Molecular Mechanisms of Autophagy Regulation
Neurodegenerative diseases (ND), including Alzheimer’s disease (AD), Parkinson’s disease (PD), Huntington’s disease (HD), and Amyotrophic Lateral Sclerosis (ALS), are leading causes of disability in Canada, affecting over 800,000 Canadians and incur >$8 billion annually in healthcare spending. With the aging Canadian population, the incidence of ND is projected to rise dramatically over the next decade, and there is thus an urgent need to find effective treatment(s) for these currently incurable human pathologies. This is the important area that the LSI’s Dr. Calvin Yip will be researching using his recently awarded 2016 CIHR Foundation Grant.
A common pathological hallmark of ND is the cytoplasmic accumulation of protein aggregates that are positively associated with neuronal toxicity. Although harmful genetic mutations can render certain proteins more prone to misfolding and aggregation, recent studies suggest that neurons normally have the capability to remove these mutant proteins and their aggregates using the autophagy degradation system. Mounting evidence pointed to impairment of the autophagy system as a major driving force behind the toxic buildup of protein aggregates in ND. In particular, two landmark animal-based studies demonstrated that central nervous system specific ablation of autophagy causes aggregate accumulation and severe ND symptoms even in the absence of harmful mutations. These studies not only confirmed the link between autophagy and ND but also emphasized the importance of understanding how autophagy is regulated in normal cells and dysregulated in the disease state in developing therapeutic strategies for ND.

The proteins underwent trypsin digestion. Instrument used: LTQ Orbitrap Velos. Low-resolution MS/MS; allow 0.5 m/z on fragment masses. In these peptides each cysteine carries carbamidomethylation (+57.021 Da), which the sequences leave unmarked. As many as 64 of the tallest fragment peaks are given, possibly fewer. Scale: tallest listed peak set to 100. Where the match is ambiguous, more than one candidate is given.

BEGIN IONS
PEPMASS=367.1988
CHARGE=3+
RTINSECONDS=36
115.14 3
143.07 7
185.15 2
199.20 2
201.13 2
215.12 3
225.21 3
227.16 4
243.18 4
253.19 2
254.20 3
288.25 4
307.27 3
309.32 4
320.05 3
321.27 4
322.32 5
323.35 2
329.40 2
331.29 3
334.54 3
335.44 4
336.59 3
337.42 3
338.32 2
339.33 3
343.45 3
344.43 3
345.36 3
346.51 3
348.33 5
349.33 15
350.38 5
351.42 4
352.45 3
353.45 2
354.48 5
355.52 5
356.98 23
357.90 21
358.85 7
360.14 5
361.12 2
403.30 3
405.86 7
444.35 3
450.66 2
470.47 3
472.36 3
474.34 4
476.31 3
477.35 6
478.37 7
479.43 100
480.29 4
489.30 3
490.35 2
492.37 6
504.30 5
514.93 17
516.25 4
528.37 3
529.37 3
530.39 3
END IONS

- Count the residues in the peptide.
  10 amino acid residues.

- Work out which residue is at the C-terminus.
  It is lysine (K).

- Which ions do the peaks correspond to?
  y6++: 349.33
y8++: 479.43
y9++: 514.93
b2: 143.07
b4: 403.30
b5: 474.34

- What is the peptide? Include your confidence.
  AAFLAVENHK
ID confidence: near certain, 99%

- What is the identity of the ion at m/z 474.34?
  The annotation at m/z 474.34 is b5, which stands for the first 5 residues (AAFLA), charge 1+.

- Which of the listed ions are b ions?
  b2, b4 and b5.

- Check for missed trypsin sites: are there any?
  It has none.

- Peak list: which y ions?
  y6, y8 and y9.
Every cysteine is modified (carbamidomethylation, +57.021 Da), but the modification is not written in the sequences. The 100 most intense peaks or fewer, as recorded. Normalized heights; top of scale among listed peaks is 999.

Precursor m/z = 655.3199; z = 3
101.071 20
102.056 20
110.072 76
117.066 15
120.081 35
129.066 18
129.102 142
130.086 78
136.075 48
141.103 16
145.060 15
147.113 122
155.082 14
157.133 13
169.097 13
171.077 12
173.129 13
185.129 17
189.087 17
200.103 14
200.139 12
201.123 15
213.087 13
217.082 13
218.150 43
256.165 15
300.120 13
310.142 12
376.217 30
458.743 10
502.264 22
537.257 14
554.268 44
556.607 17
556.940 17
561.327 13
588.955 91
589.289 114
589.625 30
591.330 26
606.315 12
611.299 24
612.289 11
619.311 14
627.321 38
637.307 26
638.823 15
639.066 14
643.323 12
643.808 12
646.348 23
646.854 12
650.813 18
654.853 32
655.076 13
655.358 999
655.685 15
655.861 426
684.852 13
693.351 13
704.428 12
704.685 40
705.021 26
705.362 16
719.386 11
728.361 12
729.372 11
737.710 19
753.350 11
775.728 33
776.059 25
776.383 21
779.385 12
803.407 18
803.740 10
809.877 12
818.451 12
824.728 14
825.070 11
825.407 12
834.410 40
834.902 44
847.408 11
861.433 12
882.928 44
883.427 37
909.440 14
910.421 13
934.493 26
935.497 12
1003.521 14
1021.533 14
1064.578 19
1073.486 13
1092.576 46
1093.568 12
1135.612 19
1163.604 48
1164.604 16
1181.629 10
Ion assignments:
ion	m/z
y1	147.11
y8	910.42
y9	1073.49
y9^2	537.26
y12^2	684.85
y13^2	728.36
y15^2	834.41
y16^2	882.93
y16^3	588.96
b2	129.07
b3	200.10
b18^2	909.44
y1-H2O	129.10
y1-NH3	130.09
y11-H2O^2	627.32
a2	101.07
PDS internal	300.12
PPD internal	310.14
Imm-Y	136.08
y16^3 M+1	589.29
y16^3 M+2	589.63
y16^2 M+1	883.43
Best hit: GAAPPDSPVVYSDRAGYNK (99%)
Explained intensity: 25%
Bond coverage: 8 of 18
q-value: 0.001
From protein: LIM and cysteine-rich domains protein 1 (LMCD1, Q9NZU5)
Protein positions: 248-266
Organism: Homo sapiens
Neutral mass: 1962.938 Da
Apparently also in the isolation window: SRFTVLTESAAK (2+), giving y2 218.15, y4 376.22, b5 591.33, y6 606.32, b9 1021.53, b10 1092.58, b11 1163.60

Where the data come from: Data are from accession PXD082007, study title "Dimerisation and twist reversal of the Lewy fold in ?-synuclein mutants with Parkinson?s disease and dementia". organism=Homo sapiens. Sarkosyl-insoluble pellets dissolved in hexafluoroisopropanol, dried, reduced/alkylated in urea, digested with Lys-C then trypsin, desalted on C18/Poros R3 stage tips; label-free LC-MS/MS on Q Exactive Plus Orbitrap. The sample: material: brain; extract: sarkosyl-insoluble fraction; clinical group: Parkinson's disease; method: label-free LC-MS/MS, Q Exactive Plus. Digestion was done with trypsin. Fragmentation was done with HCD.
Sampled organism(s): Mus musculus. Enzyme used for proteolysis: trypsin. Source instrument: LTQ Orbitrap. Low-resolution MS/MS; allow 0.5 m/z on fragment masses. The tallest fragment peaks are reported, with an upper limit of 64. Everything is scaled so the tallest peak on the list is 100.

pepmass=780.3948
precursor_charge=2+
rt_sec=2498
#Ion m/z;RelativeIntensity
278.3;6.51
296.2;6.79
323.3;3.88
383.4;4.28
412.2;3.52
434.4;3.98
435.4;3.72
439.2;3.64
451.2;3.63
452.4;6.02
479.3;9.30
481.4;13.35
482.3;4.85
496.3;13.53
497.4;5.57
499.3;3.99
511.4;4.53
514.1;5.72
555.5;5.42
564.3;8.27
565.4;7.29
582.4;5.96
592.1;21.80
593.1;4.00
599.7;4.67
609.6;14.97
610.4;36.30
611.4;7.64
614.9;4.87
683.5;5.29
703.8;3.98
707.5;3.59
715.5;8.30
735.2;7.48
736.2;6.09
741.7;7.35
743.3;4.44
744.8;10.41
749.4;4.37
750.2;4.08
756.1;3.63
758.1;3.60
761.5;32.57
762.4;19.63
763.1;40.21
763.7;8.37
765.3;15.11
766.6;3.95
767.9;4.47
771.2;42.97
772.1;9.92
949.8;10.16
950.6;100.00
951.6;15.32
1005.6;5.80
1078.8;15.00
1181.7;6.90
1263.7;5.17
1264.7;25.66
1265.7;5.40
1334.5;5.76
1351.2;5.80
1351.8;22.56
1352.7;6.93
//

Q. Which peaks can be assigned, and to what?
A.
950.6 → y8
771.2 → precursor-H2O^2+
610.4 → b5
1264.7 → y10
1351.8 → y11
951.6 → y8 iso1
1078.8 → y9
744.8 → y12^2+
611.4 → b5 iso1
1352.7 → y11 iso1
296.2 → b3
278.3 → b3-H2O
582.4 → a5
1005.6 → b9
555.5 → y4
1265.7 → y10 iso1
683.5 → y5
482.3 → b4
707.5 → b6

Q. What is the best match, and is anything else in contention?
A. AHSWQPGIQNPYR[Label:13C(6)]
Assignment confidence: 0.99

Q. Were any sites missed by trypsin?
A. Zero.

Autophagy degradation proceeds in multiple steps to sequester cytoplasmic cargo into an autophagosomal vesicle and to deliver it to the lysosome for breakdown (see Fig. 1 below), but the molecular mechanisms underlying these processes are poorly defined. The discovery of the ~30 ATG (autophagy related) genes by yeast genetic screens and the recent proteomic mapping of the ~400-protein human autophagy network revealed the identity and the modular nature of the core autophagy machinery of autophagy.
Yip believes that gaining a structural perspective of the various autophagy modules will provide mechanistic insights into fundamental autophagy regulatory mechanisms critical to understanding the molecular etiologies of ND. His lab’s recent studies on the Atg17-Atg31-Atg29 subassembly of the autophagy signaling module provided proof-of-concept for their single-particle EM molecular imaging approach (see Fig. 2 below) and placed them in a unique position to expand our structure-function analyses to other components of this module as well as to other key modules.